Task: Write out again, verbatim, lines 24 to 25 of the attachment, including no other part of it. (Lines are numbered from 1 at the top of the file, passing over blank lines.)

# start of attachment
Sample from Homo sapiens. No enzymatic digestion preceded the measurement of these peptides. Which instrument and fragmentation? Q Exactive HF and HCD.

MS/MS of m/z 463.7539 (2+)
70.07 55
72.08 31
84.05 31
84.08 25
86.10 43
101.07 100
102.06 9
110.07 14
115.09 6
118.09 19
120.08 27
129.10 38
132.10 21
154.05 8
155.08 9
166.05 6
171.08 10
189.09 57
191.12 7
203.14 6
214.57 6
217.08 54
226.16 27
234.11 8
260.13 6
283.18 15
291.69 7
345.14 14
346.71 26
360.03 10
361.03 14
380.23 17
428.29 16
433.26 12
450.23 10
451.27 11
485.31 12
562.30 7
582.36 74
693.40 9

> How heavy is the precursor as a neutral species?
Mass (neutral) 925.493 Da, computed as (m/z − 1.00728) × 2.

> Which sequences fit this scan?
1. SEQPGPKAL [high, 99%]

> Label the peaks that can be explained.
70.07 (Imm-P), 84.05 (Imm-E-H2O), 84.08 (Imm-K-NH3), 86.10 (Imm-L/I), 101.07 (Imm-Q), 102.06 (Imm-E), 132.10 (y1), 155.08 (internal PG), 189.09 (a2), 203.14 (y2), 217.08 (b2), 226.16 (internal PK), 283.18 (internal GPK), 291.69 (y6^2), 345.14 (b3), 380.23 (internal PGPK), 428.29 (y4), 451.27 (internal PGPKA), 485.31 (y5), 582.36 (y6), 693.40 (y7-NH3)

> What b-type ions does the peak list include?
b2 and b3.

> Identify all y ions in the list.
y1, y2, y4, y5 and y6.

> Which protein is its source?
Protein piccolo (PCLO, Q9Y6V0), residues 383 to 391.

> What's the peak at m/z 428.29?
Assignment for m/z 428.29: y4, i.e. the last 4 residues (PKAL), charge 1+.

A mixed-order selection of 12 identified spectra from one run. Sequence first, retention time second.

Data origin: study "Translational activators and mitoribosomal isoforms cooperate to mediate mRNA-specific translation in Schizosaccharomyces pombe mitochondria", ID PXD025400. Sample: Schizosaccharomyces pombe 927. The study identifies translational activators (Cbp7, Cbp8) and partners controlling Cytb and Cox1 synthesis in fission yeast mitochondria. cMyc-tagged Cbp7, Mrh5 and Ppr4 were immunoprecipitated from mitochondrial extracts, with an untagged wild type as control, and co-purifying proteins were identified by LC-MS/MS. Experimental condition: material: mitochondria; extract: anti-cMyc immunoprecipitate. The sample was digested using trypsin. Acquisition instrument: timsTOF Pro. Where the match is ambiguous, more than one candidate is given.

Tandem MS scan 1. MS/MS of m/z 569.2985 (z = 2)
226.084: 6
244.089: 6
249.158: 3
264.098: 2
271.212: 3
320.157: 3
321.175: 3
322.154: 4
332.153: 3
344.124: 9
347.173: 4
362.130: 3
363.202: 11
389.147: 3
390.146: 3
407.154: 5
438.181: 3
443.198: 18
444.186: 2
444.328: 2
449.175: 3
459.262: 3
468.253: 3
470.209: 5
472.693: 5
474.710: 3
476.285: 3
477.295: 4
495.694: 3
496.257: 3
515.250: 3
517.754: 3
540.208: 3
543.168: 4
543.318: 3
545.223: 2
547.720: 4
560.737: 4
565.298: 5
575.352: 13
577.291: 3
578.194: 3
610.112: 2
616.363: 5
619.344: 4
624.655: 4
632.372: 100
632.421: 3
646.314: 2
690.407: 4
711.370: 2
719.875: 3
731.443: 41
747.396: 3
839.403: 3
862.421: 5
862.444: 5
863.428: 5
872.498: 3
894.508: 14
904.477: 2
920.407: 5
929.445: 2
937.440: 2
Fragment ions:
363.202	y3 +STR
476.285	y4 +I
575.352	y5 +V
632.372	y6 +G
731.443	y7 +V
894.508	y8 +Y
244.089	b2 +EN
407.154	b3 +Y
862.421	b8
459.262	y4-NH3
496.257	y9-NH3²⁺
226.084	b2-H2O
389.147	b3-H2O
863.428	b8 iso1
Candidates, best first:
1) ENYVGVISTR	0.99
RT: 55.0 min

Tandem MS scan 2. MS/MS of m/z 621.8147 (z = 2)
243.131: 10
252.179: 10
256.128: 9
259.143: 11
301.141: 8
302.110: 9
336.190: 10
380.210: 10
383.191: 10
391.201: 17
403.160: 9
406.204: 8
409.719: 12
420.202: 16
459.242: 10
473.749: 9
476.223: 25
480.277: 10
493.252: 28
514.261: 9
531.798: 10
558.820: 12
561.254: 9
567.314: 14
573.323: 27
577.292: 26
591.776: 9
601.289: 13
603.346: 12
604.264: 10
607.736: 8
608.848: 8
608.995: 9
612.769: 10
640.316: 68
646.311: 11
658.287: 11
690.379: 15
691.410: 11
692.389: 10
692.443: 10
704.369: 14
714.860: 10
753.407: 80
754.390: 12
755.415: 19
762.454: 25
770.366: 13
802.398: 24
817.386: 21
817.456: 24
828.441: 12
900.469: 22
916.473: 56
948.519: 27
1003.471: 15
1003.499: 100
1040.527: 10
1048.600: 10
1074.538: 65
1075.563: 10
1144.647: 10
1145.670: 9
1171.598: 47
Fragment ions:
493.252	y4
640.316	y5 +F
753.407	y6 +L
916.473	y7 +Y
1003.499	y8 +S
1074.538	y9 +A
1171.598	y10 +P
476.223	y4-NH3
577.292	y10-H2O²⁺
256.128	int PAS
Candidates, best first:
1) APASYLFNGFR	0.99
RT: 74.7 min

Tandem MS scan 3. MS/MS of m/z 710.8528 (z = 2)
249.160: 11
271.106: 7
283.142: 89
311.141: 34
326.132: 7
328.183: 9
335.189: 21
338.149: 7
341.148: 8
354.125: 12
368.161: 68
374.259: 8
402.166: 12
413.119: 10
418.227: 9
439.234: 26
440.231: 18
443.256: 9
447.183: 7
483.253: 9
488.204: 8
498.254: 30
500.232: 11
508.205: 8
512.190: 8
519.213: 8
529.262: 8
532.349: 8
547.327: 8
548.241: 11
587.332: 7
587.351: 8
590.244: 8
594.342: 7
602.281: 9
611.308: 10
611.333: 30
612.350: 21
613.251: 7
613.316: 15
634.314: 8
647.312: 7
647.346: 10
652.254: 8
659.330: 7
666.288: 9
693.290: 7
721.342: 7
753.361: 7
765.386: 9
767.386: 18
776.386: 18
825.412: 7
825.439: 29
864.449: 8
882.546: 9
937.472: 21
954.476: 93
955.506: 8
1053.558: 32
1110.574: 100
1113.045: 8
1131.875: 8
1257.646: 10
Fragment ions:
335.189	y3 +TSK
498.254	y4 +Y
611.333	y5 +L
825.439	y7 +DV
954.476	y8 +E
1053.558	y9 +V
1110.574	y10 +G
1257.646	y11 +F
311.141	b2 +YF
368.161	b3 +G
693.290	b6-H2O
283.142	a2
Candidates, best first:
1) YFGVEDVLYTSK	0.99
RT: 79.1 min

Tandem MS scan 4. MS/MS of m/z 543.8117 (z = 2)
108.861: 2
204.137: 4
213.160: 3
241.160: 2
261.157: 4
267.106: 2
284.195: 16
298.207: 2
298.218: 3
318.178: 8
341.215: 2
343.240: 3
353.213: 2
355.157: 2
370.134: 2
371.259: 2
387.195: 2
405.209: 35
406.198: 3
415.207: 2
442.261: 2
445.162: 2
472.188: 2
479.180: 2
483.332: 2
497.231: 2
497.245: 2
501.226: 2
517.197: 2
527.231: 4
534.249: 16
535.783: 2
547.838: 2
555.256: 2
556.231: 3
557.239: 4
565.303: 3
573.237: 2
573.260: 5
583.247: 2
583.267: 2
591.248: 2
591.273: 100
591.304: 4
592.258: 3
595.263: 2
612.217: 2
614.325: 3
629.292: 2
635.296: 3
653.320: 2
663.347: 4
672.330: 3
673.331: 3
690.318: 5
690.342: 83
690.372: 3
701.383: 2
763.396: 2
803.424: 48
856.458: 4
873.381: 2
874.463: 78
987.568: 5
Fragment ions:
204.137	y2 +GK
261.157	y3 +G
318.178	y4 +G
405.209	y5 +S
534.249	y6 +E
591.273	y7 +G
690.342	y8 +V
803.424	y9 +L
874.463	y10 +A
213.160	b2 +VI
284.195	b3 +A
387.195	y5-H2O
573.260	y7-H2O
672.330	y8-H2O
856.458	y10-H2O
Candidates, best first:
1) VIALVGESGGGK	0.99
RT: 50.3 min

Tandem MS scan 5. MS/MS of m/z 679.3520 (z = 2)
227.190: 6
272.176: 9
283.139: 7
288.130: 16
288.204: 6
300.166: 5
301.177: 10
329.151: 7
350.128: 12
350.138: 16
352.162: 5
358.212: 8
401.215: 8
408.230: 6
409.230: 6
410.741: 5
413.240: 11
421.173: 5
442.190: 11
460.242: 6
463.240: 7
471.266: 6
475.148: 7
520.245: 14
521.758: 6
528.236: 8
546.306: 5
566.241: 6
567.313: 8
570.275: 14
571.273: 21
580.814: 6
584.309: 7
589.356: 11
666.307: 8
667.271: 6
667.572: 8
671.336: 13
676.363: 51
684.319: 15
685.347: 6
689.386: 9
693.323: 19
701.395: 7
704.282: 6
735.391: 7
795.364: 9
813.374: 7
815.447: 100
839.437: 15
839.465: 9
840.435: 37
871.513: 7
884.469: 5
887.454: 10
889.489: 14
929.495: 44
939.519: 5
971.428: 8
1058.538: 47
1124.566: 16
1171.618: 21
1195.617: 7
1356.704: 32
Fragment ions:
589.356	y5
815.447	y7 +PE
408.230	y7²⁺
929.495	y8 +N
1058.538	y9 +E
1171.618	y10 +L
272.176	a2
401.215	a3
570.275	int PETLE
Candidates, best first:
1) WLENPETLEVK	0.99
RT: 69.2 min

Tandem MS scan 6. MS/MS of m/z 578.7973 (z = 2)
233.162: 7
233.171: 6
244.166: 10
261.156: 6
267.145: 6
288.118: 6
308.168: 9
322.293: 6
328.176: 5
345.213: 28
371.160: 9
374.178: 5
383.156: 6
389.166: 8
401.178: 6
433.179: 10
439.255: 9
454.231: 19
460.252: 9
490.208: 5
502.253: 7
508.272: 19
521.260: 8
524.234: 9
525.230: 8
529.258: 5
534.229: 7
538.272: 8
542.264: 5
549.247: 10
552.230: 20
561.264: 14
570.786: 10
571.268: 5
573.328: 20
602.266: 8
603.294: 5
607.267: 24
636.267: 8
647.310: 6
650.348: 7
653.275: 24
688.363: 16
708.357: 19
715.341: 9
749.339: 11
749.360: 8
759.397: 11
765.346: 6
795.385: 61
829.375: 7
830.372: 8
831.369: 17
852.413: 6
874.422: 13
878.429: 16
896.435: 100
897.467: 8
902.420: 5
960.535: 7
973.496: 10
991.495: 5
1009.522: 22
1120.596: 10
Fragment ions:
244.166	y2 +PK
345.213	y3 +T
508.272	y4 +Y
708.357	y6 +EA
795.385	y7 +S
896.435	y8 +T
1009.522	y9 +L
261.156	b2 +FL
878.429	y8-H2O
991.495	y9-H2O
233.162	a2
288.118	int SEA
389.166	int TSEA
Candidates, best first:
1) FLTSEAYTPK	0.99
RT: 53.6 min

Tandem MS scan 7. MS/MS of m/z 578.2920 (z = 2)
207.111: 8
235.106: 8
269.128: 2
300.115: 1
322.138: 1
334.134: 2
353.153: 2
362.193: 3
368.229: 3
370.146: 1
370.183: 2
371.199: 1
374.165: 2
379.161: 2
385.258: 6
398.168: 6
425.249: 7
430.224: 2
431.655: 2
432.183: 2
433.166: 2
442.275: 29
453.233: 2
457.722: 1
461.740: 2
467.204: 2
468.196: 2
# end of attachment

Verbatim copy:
217.08 54
226.16 27